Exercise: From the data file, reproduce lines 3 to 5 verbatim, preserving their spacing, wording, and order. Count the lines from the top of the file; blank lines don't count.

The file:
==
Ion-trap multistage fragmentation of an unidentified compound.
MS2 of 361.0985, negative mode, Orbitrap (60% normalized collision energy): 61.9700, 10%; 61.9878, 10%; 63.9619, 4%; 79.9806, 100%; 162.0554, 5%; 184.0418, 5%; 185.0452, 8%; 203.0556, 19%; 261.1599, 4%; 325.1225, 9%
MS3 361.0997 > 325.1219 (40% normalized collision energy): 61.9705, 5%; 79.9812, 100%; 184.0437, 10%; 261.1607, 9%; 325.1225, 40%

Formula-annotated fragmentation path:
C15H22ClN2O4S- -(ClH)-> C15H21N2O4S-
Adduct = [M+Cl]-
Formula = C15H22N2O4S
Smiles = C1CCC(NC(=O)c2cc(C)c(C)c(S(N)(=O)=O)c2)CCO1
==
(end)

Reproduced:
MS3 361.0997 > 325.1219 (40% normalized collision energy): 61.9705, 5%; 79.9812, 100%; 184.0437, 10%; 261.1607, 9%; 325.1225, 40%

Formula-annotated fragmentation path:
C15H22ClN2O4S- -(ClH)-> C15H21N2O4S-